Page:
Simon Osborne`s slides (PPT, 695KB)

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London South Bank University
Evaluating Your Board (and why it matters)
28th November 2013
Simon Osborne FCIS, Solicitor
Chief Executive & Joint Head of ICSA Board Evaluation
Institute of Chartered Secretaries and Administrators
16 Park Crescent, London W1B 1AH, UK
UK Corporate Governance Code
Main Principle B.6
“ The board should undertake a formal and rigorous
annual evaluation of its own performance and that of its
committees and individual directors”
N.B. “Evaluation of the board should be externally
facilitated at least every three years. Where consultants
are used a statement should be made available of whether
they have any other connection with the company.” – Code
Provision B.6.2
Why Should Boards Be Evaluated?(1)
Self-evident – they control major resources
Shareholders seek reassurance –
“The prime risk that shareholders take is that the
management of a company will mismanage it”
– Jonathan Sumption QC, Defendants’ Counsel in Weir &
Others v. Secretary of State for Transport & Another,
2005 (the Railtrack Shareholders Case)
Why Should Boards Be Evaluated?(2)
“I try to buy stock in businesses that are so
wonderful that an idiot can run them. Because
sooner or later, one will.” - Warren Buffett
Why Should Boards Be Evaluated?(3)
“The Code’s emphasis on evaluation of Board,
Committee, and individual performance attracted
universal support. Views differed on the frequency,
scope and method of evaluation . . . What was clear. . . .
is that formal evaluation is seen as a valuable tool for
improvement.” - FRC on FTSE 100 Chairmen’s views
(2006)
Why Should Boards Be Evaluated?(4)
“The thing about boards is that you only know how
good they are in a crisis. Otherwise, it’s a case of
‘Everything’s all right while it’s going all right’. It’s when
there’s a BP situation or a scandal that you find out
when a board works or not.”
Sir Nigel Rudd, chairman of Invensys plc, quoted in
the Financial Times, 27th March 2011
What Should A Board Be Doing?
• Develop strategy and make timely strategic decisions
• Ensure operations are in line with strategy & monitor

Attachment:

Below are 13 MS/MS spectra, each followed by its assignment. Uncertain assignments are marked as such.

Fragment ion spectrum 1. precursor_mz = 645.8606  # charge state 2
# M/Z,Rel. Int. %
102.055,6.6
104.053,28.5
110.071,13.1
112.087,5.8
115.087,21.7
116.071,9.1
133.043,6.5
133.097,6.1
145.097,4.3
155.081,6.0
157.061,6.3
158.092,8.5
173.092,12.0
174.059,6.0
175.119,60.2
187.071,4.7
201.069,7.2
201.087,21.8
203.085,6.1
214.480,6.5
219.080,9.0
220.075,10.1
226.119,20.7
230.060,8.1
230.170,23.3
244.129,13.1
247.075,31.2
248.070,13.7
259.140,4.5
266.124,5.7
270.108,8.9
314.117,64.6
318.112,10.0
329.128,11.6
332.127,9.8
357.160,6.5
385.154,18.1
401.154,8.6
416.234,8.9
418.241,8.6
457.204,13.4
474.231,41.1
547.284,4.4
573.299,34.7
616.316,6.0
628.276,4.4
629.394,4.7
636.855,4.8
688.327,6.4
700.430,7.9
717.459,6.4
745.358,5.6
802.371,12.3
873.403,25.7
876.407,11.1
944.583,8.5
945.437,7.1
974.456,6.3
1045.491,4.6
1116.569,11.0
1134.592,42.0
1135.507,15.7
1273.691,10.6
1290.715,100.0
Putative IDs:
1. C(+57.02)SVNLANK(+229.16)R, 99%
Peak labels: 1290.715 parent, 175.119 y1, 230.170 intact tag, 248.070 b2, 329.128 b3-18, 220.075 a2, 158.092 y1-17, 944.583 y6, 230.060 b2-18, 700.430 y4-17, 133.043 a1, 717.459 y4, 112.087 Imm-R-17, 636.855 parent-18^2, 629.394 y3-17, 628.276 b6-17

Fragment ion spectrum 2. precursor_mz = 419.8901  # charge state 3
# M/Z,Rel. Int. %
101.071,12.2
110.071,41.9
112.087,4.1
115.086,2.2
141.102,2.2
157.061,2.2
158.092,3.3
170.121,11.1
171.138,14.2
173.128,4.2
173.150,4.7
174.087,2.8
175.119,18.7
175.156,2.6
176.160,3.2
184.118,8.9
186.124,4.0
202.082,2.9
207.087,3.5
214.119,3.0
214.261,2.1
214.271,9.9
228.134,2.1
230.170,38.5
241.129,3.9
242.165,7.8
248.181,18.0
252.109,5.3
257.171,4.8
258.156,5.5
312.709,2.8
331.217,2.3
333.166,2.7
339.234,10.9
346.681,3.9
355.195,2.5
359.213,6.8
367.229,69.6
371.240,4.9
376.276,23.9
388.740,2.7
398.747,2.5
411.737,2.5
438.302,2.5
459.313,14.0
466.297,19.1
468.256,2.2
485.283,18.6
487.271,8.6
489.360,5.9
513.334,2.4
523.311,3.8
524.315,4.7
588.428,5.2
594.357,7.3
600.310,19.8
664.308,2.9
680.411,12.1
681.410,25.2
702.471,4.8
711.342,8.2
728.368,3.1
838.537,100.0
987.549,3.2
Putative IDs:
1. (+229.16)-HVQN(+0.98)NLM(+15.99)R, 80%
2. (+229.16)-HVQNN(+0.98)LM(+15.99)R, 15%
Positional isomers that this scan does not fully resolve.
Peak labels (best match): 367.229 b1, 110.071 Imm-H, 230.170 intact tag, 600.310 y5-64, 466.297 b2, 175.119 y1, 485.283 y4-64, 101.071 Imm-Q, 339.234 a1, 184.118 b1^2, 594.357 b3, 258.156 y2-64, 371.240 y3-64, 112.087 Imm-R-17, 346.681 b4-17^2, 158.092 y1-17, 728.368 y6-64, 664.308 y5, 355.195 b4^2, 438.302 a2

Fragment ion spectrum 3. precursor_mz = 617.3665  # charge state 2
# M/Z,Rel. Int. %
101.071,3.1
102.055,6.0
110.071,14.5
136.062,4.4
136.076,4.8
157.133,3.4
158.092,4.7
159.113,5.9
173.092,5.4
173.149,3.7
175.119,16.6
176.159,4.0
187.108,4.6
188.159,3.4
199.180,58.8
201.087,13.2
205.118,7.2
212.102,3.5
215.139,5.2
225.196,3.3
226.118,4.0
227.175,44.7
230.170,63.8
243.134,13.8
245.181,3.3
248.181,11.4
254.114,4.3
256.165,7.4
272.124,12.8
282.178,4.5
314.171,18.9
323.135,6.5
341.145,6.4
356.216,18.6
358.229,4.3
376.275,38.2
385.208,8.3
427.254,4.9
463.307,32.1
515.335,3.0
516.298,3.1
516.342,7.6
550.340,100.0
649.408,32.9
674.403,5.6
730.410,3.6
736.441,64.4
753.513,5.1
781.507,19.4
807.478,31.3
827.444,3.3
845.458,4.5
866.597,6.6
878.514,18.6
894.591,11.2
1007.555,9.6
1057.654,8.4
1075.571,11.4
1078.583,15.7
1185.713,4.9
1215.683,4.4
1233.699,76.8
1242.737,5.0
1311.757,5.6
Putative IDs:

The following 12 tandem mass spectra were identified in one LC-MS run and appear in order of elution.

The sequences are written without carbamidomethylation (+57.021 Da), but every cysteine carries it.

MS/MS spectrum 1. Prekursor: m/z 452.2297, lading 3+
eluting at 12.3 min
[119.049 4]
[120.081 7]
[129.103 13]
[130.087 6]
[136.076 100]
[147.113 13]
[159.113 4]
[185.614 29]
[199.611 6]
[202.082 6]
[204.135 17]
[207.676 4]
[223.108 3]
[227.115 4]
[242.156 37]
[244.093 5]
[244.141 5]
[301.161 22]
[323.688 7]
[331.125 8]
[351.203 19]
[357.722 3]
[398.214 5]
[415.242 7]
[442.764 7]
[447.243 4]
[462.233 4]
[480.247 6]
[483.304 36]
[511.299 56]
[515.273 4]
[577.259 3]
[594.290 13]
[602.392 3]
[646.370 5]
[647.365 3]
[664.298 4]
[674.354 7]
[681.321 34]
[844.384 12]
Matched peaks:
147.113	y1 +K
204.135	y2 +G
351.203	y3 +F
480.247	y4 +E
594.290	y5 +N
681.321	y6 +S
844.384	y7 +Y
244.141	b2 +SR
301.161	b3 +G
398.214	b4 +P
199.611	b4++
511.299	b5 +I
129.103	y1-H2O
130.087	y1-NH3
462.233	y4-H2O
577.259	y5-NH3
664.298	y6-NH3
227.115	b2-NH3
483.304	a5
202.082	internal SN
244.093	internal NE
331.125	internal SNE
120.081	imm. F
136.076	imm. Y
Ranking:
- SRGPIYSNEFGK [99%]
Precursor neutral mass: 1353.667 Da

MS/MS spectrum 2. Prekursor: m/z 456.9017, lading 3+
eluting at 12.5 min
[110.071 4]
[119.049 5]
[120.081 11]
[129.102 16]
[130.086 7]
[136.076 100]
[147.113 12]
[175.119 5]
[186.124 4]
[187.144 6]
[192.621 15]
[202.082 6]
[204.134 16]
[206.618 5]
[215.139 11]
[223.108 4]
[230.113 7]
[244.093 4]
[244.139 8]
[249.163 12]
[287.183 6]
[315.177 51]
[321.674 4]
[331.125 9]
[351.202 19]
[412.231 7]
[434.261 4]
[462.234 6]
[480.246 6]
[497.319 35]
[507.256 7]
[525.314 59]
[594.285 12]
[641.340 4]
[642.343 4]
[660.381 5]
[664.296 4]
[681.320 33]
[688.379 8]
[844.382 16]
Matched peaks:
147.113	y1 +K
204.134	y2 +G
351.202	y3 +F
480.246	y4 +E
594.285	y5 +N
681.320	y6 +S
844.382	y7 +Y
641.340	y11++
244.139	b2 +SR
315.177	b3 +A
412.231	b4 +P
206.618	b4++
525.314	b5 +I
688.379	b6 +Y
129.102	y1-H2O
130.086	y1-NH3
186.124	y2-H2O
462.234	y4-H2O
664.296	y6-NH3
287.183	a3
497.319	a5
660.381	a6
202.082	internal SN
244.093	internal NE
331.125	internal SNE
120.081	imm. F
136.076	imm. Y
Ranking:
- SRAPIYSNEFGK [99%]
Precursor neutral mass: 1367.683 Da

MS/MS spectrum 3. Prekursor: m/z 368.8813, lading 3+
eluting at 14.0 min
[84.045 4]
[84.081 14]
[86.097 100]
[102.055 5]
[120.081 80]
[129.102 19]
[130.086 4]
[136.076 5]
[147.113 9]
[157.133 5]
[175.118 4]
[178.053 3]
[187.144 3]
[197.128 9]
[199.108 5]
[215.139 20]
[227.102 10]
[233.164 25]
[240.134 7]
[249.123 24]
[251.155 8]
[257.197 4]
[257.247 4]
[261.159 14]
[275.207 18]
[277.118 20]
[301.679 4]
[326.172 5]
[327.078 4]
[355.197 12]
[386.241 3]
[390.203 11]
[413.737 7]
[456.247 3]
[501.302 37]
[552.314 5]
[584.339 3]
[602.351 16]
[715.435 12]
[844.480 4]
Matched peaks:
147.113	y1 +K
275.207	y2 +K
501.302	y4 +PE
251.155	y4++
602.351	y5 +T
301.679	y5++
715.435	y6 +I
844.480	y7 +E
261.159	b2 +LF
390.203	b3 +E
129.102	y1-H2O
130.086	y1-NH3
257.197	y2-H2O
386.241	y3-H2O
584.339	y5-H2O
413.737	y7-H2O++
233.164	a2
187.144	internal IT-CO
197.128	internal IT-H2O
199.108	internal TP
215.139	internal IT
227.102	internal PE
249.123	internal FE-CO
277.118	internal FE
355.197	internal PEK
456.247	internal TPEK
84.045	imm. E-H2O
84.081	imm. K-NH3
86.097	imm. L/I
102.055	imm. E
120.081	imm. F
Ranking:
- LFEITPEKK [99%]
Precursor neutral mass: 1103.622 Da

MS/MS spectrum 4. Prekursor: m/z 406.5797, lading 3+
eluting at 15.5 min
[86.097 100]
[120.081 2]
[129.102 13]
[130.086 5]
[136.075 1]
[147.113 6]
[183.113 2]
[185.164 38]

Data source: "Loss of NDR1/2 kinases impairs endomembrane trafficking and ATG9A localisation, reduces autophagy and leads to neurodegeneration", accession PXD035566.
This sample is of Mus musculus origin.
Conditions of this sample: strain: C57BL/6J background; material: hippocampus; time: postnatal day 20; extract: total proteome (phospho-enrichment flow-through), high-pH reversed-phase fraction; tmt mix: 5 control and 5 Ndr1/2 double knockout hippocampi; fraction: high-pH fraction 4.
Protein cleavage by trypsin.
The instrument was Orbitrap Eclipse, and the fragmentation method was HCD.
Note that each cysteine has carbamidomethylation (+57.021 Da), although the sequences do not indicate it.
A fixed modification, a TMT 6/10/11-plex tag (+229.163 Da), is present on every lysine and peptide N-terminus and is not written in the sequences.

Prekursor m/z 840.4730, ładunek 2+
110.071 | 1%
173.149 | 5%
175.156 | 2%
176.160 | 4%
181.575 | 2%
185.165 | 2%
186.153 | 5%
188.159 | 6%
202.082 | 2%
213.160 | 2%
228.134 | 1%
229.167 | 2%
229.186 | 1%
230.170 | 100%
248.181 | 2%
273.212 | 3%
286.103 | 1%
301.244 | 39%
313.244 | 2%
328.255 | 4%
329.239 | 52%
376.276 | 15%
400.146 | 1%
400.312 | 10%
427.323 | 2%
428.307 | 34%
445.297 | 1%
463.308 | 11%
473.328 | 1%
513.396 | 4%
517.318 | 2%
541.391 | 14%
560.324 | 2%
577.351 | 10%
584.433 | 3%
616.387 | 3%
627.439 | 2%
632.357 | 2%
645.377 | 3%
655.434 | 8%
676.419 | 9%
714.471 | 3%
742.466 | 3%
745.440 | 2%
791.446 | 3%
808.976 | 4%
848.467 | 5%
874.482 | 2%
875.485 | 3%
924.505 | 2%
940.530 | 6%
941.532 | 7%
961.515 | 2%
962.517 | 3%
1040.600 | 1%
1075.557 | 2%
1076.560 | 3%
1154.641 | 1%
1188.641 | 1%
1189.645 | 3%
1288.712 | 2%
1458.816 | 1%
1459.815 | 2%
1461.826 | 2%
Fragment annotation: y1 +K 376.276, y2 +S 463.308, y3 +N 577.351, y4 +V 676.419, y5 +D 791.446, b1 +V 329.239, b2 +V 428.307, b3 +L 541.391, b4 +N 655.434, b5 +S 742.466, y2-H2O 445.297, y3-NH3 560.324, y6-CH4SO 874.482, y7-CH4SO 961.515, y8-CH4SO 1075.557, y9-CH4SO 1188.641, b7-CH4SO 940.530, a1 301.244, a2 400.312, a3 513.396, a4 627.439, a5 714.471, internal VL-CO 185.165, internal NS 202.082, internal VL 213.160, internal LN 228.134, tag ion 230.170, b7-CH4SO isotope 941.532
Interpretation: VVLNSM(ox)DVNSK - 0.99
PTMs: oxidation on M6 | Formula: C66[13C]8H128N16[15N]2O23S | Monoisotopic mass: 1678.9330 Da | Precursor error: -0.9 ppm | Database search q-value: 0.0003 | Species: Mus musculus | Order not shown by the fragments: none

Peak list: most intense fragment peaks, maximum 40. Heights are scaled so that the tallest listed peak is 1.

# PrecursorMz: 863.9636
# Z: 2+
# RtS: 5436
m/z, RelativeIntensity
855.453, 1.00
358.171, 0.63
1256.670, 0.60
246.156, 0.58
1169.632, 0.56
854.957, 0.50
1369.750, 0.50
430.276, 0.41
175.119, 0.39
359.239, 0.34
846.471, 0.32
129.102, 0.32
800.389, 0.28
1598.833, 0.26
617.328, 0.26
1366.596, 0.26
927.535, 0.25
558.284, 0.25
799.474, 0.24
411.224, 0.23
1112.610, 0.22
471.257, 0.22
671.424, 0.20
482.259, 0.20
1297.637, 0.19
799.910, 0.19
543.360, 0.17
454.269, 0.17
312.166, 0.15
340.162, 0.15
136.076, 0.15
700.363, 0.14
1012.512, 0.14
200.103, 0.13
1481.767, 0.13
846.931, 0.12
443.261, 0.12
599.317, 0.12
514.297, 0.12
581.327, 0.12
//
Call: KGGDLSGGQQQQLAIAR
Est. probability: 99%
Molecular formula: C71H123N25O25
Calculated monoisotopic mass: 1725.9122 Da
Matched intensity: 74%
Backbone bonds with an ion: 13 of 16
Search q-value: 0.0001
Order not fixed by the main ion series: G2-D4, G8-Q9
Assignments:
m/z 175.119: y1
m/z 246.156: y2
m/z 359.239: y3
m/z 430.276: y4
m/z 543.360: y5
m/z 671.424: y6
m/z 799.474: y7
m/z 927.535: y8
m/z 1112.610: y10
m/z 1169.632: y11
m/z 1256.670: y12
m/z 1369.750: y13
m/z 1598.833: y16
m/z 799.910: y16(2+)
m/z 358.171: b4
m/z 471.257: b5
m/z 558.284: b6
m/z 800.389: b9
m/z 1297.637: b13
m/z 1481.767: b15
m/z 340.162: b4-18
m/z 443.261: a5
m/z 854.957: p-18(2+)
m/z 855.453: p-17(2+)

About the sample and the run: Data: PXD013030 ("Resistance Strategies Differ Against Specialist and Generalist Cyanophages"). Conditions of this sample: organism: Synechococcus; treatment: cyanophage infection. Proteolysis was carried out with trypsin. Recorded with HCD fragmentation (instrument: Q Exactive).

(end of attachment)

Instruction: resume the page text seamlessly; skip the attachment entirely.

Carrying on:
management’s performance against agreed goals
• Provide help and advice as a sounding board for
management
• Ensure integrity of financial information & robustness of
financial and other controls
• Oversee management of risk and review effectiveness of risk
management processes
• Ensure that right people are in place and coming through
Summary of a board’s responsibility!
“What a CEO really expects from a board is good
advice and counsel, both of which will make the
company stronger and more successful; support for
those investments and decisions that serve the
interests of the company and its stakeholders; and
warnings in those cases in which investments and
decisions are not beneficial to the company and its
stakeholders.”
The late Kenneth Lay, former CEO of Enron,
speaking at the Centre for Business Ethics at the
University of St Thomas in Houston in April 1999
Before starting an evaluation
• Chairman must give support – doing it “because the
Code says so” may be damaging
• Board must know/understand the process at least in
outline
• Chairman must have thought through what needs to
be achieved –radical overhaul; health check;
addressing a problem; guarding against
complacency/inertia?
What Are The Alternative Approaches?
• In-house – currently the favoured approach for
>70% of UK listed companies
• In-house facilitated by external person
• External provider
When May External Involvement Be Useful?
• For new chairmen
• For “old” boards
• When tenure of certain directors is being challenged
• Every so often if in-house evaluation is generally
preferred
• When there is a known problem requiring tactful,
impartial handling
What should an external provider be offering?
• Independence and confidentiality
• No conflicts e.g. cross-selling
• The process must cover the ground
• Tact and diplomacy throughout the process
• Provide board with agenda for improvement
The approach of ICSA Board Evaluation
• Initial meeting with chairman and company secretary